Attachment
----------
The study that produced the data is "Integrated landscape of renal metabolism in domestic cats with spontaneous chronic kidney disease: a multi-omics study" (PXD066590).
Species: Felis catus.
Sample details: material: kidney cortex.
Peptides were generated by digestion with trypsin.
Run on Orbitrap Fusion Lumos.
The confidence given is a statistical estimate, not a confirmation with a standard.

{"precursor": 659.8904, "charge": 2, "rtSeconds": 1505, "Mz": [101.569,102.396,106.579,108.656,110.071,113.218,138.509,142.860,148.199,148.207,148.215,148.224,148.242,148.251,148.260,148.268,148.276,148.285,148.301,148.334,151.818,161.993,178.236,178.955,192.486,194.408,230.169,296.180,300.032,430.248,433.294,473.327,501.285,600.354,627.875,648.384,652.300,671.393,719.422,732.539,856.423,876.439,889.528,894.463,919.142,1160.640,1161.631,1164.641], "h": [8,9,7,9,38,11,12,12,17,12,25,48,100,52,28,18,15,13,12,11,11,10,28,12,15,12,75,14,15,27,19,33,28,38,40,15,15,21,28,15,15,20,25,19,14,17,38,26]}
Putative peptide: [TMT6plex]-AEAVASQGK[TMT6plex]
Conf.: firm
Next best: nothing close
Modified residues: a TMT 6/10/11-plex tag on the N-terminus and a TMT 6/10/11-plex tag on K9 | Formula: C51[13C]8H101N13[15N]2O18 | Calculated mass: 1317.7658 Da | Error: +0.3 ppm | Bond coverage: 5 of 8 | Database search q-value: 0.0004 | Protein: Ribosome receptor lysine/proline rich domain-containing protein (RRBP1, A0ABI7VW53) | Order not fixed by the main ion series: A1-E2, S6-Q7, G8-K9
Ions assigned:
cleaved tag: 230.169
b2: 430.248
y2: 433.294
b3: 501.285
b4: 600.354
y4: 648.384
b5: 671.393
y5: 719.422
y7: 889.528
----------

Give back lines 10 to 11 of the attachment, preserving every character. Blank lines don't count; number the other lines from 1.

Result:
Next best: nothing close
Modified residues: a TMT 6/10/11-plex tag on the N-terminus and a TMT 6/10/11-plex tag on K9 | Formula: C51[13C]8H101N13[15N]2O18 | Calculated mass: 1317.7658 Da | Error: +0.3 ppm | Bond coverage: 5 of 8 | Database search q-value: 0.0004 | Protein: Ribosome receptor lysine/proline rich domain-containing protein (RRBP1, A0ABI7VW53) | Order not fixed by the main ion series: A1-E2, S6-Q7, G8-K9